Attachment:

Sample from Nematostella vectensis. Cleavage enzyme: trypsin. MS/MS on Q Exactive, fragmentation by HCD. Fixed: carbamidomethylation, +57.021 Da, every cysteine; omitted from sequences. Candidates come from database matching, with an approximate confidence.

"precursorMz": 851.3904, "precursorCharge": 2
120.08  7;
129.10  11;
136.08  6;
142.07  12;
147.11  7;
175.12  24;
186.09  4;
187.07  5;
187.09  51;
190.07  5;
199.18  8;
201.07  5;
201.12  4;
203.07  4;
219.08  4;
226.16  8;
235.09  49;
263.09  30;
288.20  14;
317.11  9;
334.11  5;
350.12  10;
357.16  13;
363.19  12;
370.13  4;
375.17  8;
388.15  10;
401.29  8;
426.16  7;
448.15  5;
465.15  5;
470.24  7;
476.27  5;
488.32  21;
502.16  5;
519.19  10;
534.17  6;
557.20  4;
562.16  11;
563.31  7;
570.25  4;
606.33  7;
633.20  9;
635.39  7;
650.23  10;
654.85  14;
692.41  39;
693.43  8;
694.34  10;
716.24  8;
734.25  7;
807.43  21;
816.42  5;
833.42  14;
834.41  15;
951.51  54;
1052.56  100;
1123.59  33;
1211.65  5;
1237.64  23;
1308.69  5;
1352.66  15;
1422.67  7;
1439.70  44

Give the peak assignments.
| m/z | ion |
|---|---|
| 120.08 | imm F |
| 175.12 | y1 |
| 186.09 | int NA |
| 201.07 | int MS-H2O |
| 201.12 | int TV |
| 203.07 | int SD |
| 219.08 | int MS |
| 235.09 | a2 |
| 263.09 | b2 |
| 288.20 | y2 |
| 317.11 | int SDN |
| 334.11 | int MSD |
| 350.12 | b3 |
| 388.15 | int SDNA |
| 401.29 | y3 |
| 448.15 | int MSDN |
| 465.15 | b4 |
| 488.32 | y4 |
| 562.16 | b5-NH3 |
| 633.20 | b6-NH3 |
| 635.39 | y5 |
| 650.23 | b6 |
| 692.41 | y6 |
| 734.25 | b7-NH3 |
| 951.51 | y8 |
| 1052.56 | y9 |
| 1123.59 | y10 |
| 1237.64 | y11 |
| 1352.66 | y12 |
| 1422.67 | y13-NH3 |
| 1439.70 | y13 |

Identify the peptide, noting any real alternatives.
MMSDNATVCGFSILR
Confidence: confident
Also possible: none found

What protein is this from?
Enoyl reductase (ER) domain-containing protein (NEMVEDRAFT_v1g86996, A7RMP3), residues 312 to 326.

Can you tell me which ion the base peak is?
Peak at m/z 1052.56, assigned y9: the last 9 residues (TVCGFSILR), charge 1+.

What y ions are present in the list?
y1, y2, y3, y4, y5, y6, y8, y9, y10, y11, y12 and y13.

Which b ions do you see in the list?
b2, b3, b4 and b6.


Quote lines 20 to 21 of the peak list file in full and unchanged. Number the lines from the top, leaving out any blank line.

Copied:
263.09  30;
288.20  14;